Between one to three million cases of domestic violence are reported nationally every year; however, there are an estimated ten million victims when including unreported cases. Historically, domestic violence was considered a familial matter that should be dealt with in the home, not in the courtroom. Slowly but steadily, the Battered Women’s Movement created the beginning of domestic and family violence concerns in the legal sphere. The movement, with a slogan of “we will not be beaten,” sought to raise public awareness of domestic violence and advocate for better policy. The movement focused on battered women’s syndrome as a way to psychologically describe the effect of long-term trauma in abusive relationships, and was used as an expanded self-defense argument in court. Continuing into the 1960’s, the first cases of domestic violence were transferred from criminal courts into family courts in New York. With the prominence of domestic violence as a national concern, the advocates began to debate the best approach to minimize the violence.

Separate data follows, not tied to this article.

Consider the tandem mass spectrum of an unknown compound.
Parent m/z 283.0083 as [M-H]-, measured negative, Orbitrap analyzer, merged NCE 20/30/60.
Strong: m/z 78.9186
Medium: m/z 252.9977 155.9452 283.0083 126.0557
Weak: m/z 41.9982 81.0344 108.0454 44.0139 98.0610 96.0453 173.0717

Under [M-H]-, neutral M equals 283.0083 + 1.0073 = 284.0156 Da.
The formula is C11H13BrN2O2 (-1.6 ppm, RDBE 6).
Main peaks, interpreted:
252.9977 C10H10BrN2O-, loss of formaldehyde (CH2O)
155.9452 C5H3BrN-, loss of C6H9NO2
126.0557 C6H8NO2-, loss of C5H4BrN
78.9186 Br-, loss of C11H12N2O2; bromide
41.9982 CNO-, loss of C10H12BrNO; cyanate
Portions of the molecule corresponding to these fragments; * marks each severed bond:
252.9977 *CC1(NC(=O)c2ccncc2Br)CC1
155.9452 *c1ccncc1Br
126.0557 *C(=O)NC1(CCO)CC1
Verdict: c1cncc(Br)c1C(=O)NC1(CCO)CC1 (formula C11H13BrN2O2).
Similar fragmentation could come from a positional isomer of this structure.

The Victim of Crime Act (VOCA), passed by Congress in 1984 and amended in 1988, was established to provide funding to states for victim assistance and compensation programs for victims of violent crimes. However, it was not until 1994 that the first federal law was created directed towards domestic violence. The Violence Against Women’s Act (VAWA), which recognized domestic violence and sexual assault as a national crime, highlighted that the creation of federal law can help relieve state and local criminal justice systems that are overburdened with family violence matters through much needed funding and large scale resources.